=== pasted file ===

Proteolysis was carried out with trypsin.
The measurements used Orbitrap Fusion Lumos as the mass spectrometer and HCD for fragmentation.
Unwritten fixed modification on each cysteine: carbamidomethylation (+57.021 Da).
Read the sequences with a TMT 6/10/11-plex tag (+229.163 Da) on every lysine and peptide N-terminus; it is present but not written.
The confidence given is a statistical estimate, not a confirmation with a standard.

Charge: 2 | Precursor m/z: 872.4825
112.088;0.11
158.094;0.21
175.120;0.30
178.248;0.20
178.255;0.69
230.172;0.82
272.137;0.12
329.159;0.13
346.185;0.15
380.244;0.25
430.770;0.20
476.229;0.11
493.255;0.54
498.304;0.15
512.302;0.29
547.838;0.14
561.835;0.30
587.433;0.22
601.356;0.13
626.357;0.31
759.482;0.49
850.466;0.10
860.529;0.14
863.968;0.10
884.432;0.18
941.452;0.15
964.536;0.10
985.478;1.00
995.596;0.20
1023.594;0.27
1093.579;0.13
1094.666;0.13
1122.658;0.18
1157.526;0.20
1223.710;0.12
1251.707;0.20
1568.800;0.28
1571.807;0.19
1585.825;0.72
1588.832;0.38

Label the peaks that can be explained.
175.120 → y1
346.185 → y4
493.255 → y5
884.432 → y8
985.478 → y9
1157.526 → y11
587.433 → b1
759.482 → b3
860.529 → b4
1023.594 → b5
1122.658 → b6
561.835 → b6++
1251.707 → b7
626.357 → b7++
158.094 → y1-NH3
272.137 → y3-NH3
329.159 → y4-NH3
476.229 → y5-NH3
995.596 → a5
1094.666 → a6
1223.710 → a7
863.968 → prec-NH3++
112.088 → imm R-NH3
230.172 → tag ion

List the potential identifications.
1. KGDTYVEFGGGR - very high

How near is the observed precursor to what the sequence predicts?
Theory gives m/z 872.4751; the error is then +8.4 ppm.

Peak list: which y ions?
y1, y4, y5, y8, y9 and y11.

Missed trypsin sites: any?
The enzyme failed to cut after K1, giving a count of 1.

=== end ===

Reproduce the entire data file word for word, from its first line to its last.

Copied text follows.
Proteolysis was carried out with trypsin.
The measurements used Orbitrap Fusion Lumos as the mass spectrometer and HCD for fragmentation.
Unwritten fixed modification on each cysteine: carbamidomethylation (+57.021 Da).
Read the sequences with a TMT 6/10/11-plex tag (+229.163 Da) on every lysine and peptide N-terminus; it is present but not written.
The confidence given is a statistical estimate, not a confirmation with a standard.

Charge: 2 | Precursor m/z: 872.4825
112.088;0.11
158.094;0.21
175.120;0.30
178.248;0.20
178.255;0.69
230.172;0.82
272.137;0.12
329.159;0.13
346.185;0.15
380.244;0.25
430.770;0.20
476.229;0.11
493.255;0.54
498.304;0.15
512.302;0.29
547.838;0.14
561.835;0.30
587.433;0.22
601.356;0.13
626.357;0.31
759.482;0.49
850.466;0.10
860.529;0.14
863.968;0.10
884.432;0.18
941.452;0.15
964.536;0.10
985.478;1.00
995.596;0.20
1023.594;0.27
1093.579;0.13
1094.666;0.13
1122.658;0.18
1157.526;0.20
1223.710;0.12
1251.707;0.20
1568.800;0.28
1571.807;0.19
1585.825;0.72
1588.832;0.38

Label the peaks that can be explained.
175.120 → y1
346.185 → y4
493.255 → y5
884.432 → y8
985.478 → y9
1157.526 → y11
587.433 → b1
759.482 → b3
860.529 → b4
1023.594 → b5
1122.658 → b6
561.835 → b6++
1251.707 → b7
626.357 → b7++
158.094 → y1-NH3
272.137 → y3-NH3
329.159 → y4-NH3
476.229 → y5-NH3
995.596 → a5
1094.666 → a6
1223.710 → a7
863.968 → prec-NH3++
112.088 → imm R-NH3
230.172 → tag ion

List the potential identifications.
1. KGDTYVEFGGGR - very high

How near is the observed precursor to what the sequence predicts?
Theory gives m/z 872.4751; the error is then +8.4 ppm.

Peak list: which y ions?
y1, y4, y5, y8, y9 and y11.

Missed trypsin sites: any?
The enzyme failed to cut after K1, giving a count of 1.